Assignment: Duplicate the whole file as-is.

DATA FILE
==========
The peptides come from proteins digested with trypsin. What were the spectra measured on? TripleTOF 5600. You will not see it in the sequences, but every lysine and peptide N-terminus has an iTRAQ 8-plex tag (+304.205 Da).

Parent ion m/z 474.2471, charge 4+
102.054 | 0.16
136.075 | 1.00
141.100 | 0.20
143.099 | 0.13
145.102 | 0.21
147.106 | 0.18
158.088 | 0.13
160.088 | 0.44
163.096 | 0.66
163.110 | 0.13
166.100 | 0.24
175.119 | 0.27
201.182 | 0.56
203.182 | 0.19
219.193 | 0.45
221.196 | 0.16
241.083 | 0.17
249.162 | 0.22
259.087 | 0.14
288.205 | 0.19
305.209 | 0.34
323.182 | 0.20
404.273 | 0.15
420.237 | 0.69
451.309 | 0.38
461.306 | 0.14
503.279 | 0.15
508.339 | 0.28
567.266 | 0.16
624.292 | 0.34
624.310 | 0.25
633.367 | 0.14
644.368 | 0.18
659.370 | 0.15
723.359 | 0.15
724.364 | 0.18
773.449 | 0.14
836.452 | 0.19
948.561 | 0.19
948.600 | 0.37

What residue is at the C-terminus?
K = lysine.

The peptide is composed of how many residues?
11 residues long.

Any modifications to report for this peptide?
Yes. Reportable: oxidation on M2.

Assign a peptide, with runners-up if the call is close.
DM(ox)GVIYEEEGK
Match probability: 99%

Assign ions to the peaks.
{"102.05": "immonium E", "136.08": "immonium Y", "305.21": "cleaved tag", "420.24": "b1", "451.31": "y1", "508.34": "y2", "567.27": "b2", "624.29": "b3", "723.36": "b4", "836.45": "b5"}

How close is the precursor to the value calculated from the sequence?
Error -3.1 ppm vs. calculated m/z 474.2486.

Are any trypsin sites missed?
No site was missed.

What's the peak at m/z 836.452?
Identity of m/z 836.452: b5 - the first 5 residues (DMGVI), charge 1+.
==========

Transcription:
The peptides come from proteins digested with trypsin. What were the spectra measured on? TripleTOF 5600. You will not see it in the sequences, but every lysine and peptide N-terminus has an iTRAQ 8-plex tag (+304.205 Da).

Parent ion m/z 474.2471, charge 4+
102.054 | 0.16
136.075 | 1.00
141.100 | 0.20
143.099 | 0.13
145.102 | 0.21
147.106 | 0.18
158.088 | 0.13
160.088 | 0.44
163.096 | 0.66
163.110 | 0.13
166.100 | 0.24
175.119 | 0.27
201.182 | 0.56
203.182 | 0.19
219.193 | 0.45
221.196 | 0.16
241.083 | 0.17
249.162 | 0.22
259.087 | 0.14
288.205 | 0.19
305.209 | 0.34
323.182 | 0.20
404.273 | 0.15
420.237 | 0.69
451.309 | 0.38
461.306 | 0.14
503.279 | 0.15
508.339 | 0.28
567.266 | 0.16
624.292 | 0.34
624.310 | 0.25
633.367 | 0.14
644.368 | 0.18
659.370 | 0.15
723.359 | 0.15
724.364 | 0.18
773.449 | 0.14
836.452 | 0.19
948.561 | 0.19
948.600 | 0.37

What residue is at the C-terminus?
K = lysine.

The peptide is composed of how many residues?
11 residues long.

Any modifications to report for this peptide?
Yes. Reportable: oxidation on M2.

Assign a peptide, with runners-up if the call is close.
DM(ox)GVIYEEEGK
Match probability: 99%

Assign ions to the peaks.
{"102.05": "immonium E", "136.08": "immonium Y", "305.21": "cleaved tag", "420.24": "b1", "451.31": "y1", "508.34": "y2", "567.27": "b2", "624.29": "b3", "723.36": "b4", "836.45": "b5"}

How close is the precursor to the value calculated from the sequence?
Error -3.1 ppm vs. calculated m/z 474.2486.

Are any trypsin sites missed?
No site was missed.

What's the peak at m/z 836.452?
Identity of m/z 836.452: b5 - the first 5 residues (DMGVI), charge 1+.